By Guest Blogger Becky Nation, Avalon Middle School (Santa Rosa County)
Due to limited funding and lack of supplemental resources, classroom teachers and teacher librarians increasingly turn to online sources such as Teachers Pay Teachers (TPT) and Pinterest for lesson ideas. I’ve both fallen down the Pinterest rabbit hole and paid for lessons from TPT many times, so I’m certainly not saying these sites are bad. Quality materials can be gleaned from both sites; however, many vetted Open Educational Resources (OER) exist that can be used for free. In fact, the list can be quite overwhelming once one begins to explore everything available.
So what exactly is an OER anyway? An OER is any teaching, learning, or research source that is either in the public domain or is available through an open license. Being familiar with copyright laws and public domain materials, I will admit that hearing the first part of this definition was a bit of a turnoff for me since I felt like a lot of public domain materials harbor a few cobwebs that my middle school students struggle to disentangle. The second part of the definition sparked my interest and prompted further investigation. Open license materials differ from public domain materials, because the creator still holds the copyright. Typically, these are newer products that the creator has granted permission for no cost usage, adaptation, and redistribution. A creator can grant an open license for any type of created product: online courses, textbooks, lessons, simulations, videos, images… The list is endless.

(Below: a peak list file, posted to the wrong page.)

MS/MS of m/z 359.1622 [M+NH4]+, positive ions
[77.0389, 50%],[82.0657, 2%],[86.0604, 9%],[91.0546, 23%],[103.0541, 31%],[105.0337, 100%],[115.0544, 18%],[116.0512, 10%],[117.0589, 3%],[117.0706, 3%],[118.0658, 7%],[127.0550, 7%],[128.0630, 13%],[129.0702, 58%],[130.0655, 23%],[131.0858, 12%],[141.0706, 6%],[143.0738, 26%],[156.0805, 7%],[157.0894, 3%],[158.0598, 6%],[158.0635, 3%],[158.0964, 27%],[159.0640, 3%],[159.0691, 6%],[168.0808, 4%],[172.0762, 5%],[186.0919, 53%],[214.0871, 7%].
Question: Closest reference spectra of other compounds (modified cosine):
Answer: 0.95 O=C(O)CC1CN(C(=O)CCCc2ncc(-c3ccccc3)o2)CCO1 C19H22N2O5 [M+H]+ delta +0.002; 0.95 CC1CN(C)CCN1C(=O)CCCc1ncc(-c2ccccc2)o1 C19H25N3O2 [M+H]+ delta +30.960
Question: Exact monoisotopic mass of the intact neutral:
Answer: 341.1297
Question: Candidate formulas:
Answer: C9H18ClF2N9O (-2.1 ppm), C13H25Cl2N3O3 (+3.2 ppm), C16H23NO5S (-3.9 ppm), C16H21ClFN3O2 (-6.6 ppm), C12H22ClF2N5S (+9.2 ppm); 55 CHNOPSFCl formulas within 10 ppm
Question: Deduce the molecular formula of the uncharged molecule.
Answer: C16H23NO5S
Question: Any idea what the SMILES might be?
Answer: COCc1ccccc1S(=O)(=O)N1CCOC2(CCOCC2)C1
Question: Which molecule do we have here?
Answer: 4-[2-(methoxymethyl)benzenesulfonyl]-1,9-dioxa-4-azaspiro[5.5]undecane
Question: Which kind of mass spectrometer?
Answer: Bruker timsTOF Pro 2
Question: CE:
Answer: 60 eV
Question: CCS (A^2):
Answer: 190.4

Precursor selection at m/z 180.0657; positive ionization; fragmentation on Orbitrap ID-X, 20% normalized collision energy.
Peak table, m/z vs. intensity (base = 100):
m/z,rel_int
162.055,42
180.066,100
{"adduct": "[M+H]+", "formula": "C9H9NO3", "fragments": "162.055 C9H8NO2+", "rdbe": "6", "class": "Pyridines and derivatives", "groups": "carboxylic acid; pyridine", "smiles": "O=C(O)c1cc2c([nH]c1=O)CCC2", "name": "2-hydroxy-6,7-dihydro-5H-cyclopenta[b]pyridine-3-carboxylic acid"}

Although many individual websites exist, I have found that the best place to start is at OERCommons.org. Curated by digital librarians, the site has become a hub for vetted OER resources, making the search for quality materials an easier, less daunting task. Video tutorials introduce resources and functions such as setting up profiles, searching the website, creating groups for sharing resources, and becoming a resource contributing author. Through the creation of groups, professionals have the power to collaborate to create curriculum, discuss resources, and harness the creativity of others at no cost.
While on the OERcommons website one day, one of my students asked me what I was doing. In explaining to her the concept of open educational resources and the idea that they are vetted, she got this “Aha!” look on her face. She then told me it was just like when I taught them to use the databases instead of just searching Google when doing research, because someone had already done the evaluation for them. That’s why this tool is so incredibly valuable. It’s a free resource that saves times, offers quality teaching materials, and just makes “Cents.”